Cuckoolander - Mercury

In ancient alchemy, the awe-inducing mercury is considered to be at the core of all metals. It’s the spirit that unites the body with the soul to make them one. Cuckoolander’s latest track and Altered Carbon-esque video takes inspiration from this, zoning in on the power of the mind and the complex trials and tribulations of love and loss that go on inside our heads. “Be my mercury, when the dark is taking over me,” she cries over a battering soundscape. “Be my mercury running through my body.”

Cuckoolander’s ‘Mercury’ has been released on Charli XCX’s Vroom Vroom recordings - as well as releasing two EPs (the latest out this year), Cuckoolander has been part of Charli’s backing band as a bassist. Her second release, EP_02, promises more anthemic tunes to envelop your body and soul

Let’s Eat Grandma - ‘Falling Into Me’

‘Falling Into Me’ follows the Norwich duo’s SOPHIE-produced fever dream ‘Hot Pink’, both from their upcoming second album. A fractured, fluorescent disco beat reaches a crunchy techno climax, with EMOTION-like quirks and glam-metal synths. They sing about shedding insecurities and falling without fear into feelings, romantic or otherwise: “We got this,” they assert. Let’s Eat Grandma oscillate from the sweet and psychedelic to the deliciously sinister; it’s like if Tegan & Sara were produced by The Knife. Pulling fervently at the fabric of pop, I’m investing a lot of hope in I’m All Ears.

Sorcha Richardson - ‘Can’t We Pretend’

With a feather-light production and cinematic storytelling that burrows into the inner ventricles of your nostalgia-sick heart, Sorcha Richardson explores the distance she feels between her hometown of Dublin and new residence in New York: “It's raining in New York too / That doesn't mean I'm any closer to you.” Richardson’s voice swirls across memories of underage drinking and accidents, the familiar slipping into the unknown, and relationships gnawed by time apart. Relatable for anyone who’s ventured to the big smoke and come back home to an unrecognisable high street and school friends you now have little in common with other than hazy memories.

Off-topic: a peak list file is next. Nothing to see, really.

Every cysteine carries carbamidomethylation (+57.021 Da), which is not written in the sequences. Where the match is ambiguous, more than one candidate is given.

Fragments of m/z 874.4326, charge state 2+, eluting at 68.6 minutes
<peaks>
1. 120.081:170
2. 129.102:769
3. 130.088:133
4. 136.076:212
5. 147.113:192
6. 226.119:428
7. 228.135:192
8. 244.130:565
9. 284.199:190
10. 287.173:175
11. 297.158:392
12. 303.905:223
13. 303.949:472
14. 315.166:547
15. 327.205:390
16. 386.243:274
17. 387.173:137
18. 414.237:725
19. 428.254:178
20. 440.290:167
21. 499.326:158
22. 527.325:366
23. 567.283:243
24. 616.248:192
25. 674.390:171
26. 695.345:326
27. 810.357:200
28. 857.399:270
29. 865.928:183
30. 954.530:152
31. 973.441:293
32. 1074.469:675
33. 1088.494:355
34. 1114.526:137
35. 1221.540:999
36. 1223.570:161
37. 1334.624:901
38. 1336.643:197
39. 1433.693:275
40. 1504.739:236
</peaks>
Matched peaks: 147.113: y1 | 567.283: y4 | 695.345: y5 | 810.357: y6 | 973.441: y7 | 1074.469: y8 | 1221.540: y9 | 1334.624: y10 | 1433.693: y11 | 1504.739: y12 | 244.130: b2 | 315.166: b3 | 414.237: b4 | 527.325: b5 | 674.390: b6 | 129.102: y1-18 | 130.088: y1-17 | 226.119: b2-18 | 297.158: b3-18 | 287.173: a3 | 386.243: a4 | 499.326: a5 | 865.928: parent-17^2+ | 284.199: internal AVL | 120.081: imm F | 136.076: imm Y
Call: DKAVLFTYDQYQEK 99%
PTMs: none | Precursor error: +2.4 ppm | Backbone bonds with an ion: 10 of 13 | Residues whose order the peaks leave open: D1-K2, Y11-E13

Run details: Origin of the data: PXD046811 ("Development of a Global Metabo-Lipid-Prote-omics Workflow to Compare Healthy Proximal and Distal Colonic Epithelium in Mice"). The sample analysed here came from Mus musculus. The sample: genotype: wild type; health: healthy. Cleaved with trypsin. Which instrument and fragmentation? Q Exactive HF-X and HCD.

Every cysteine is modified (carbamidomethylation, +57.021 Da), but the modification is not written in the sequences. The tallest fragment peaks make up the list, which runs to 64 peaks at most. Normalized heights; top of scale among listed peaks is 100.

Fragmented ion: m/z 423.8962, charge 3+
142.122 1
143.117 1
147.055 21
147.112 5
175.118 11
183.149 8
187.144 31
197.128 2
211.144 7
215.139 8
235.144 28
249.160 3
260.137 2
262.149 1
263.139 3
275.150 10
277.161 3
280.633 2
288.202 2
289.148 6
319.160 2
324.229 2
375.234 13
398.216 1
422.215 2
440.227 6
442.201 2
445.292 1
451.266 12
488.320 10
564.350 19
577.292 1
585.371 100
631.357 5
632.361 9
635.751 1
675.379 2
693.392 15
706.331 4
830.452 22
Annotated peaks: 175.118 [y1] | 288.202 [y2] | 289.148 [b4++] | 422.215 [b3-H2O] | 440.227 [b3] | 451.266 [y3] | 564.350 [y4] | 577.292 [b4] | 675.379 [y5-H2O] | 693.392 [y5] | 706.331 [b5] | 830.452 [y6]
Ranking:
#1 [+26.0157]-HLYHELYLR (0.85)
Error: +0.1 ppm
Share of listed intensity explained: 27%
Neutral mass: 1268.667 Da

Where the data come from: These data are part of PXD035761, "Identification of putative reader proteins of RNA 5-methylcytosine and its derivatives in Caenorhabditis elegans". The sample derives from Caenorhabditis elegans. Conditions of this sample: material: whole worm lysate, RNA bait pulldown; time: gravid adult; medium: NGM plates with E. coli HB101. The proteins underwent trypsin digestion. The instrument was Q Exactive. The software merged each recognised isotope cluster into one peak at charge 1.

joan - ‘i loved you first’

The Arkansa set are here with a tune that sounds like a cut from a John Hughes movie, with the full-bodied, artery-bursting ‘i loved you first’. It glows with the achy, nervy feelings of being a teenager getting unceremoniously aired, with Prince-inspired emotive turns and mesmerising Richard Marx-esque song structure. The guitar solo is like huffing a can of Silvikrin hairspray. Along with breezy alt-pop number ‘love somebody like you’, released earlier this year, joan could confidently nab all The 1975’s summer festival slots.

Laura Jean - ‘Touchstone’